I’ve noticed a trend in gift-giving. The gift tag on the present has become personalized and a gift all in itself. A potter makes little clay name tags that serve as gift tags. Knitters and other fiber artists make sweaters, bookmarks, and Christmas decorations to be gift tags as well. Sometimes a candy cane or sweet will be attached to the parcel. What could a woodturner turn into gift tags? How about mini decorations?
Christmas is a time for family, sharing, and giving presents. My greatest joy is being with family. Next up is watching surprise appear on a loved one’s face as they open a present they didn’t expect. As a turner, you have the opportunity to create unique hand-turned presents specifically for each person on your list, and maybe a few extras as well. However, there are other opportunities to turn for Christmas as well. You can turn decorations for your tree or mantle with Icicles and Christmas Trees.
Turning small or mini decorations and adding them to the gift tag allows you to add that extra special hug to your present. It is a bonus that says that I love you even more than buying the main present, I also thought about something a little extra just for you. Of course in a family situation make sure you have one for each member of the family!
So what can you turn for your gift tag / mini decorations? Small trees and icicles pop into my mind. However, you could turn a miniature version of a regular turning project and use that as well.
I’ve turned a mini kraut pounder, a mini goblet, and a mini tree for this post. Basically put a pen blank or similar sized piece of wood, on your lathe and turn a mini-project.
Turning a Christmas tree Mini Decoration
I put an olive wood pen blank between centers on my mini-lathe.
Use a spindle roughing gouge to turn the blank round. Since the turning blank is small a spindle gouge would be just as efficient and would save you changing tools. Once the blank is round mark off where there is waste wood for parting off the lathe and to identify where you are going to turn the mini Christmas tree. I usually get two mini decorations from each pen blank.
Shape the tree with either a spindle gouge or a skew chisel. Determine what shape you want for the base, how thick the tree trunk will be, and the taper on the tree. I shape the tree before turning the trunk so there is more wood supporting the turning.
Refine the shape of each part. On this mini tree, I did grooves with my skew chisel then added a burn line with a wire. Remember to do the burn lines before you sand. I would be more careful and add fewer burn lines next time. I guess I got carried away.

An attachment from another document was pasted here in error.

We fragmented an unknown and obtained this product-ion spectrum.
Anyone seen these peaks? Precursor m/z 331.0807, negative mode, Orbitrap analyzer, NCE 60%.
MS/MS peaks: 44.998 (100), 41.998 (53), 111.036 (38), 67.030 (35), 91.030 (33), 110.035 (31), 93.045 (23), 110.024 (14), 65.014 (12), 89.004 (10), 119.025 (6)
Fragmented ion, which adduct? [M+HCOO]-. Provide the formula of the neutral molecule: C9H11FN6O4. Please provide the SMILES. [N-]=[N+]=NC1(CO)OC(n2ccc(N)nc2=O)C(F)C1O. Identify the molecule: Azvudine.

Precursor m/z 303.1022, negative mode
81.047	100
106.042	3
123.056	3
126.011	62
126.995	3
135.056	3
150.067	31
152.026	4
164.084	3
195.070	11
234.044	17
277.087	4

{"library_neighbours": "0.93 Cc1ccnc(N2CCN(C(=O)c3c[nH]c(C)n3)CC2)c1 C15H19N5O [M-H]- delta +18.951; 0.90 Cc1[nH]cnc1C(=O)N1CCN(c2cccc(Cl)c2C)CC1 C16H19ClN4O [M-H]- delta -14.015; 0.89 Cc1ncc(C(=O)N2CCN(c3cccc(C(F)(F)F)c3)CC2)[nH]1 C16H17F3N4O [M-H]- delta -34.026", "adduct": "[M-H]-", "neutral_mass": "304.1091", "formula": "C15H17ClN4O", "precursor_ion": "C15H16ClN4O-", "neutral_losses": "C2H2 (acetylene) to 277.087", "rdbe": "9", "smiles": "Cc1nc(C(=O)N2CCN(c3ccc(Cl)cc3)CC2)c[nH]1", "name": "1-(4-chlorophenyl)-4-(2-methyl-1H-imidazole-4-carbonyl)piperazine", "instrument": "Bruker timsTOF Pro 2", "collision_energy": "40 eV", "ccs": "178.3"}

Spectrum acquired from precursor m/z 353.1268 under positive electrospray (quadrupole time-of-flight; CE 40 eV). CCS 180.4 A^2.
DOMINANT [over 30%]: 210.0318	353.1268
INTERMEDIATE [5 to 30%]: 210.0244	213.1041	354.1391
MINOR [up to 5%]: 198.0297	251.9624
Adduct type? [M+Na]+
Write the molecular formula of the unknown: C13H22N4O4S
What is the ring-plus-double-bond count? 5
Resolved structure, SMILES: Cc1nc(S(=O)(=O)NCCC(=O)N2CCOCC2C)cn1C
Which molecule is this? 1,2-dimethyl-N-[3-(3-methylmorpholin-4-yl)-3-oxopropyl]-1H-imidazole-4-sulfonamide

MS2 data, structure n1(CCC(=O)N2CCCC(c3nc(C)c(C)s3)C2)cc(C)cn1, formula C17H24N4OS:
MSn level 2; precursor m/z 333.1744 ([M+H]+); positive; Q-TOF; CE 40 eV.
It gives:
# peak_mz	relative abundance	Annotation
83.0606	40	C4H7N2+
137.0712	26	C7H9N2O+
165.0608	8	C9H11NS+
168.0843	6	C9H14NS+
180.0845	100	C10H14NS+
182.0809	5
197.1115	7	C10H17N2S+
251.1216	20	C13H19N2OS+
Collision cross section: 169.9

Next sand and finish your mini tree. I turned the top of the tree down to about 1/8” in diameter. Then I parted off the base of the tree. I did this project between centers so both ends of the project had to be shaped with a knife and sandpaper.
Using a Multi-Jawed Chuck
If you want to insert the turning blank into the jaws of your multi chuck then you can finish the top of the tree and part it off without the difficulty of centering it back on the lathe. You can turn the pen blank round between centers. Or just leave the pen blank square in the chuck. Insert 1/2″ to 3/4″ into your chuck. Bring the tailstock up to help you get the blank centered. Tighten the chuck, remove the key, and turn your tree.
I tried to turn this mini tree using the narrow parting tool to create the branches. I made the center portion about 1/8” in diameter. There was too much torque and the tree broke on the lathe. Okay, it still needs a good amount of wood in the center so next time the trunk of the tree needs to be thicker.
You could use regular turnings as well. A spinning top, honey dipper, or needle case, could all be small gift tag presents just as they are. Be creative. A small box could hold jewelry or rings. Small bowls are used for a variety of purposes like candies or nuts. Use a small vase for dried flowers. Any regular turning that you do could be a gift tag or miniaturized to become mini decorations. Use a smaller blank but follow the same process that you would use to turn a regular-sized item.
Once you have a supply of these “gift tags” you might use them in your business as well. Drop-in a small turning as a surprise for your customer. This could be on purchases over $ 50.00. A small offering of these tiny turnings could be offered along with your regular products. This could be a lower price point in your booth for your younger customers.
Turning For Profit
Thank you for reading my article. It was fun thinking of which projects would be suitable for making mini decorations out of them. The kraut pounder is just a fun idea. If you like turning projects or articles related to the business of turning then please sign up for my newsletter. It is published once a week and keeps you up to date with notices of my new articles. I also include extra information on myself and stuff that I think woodturners would like to know about. You can sign up in the right sidebar or a little farther down the page.
I appreciate you visiting my site. Remember to always turn safely.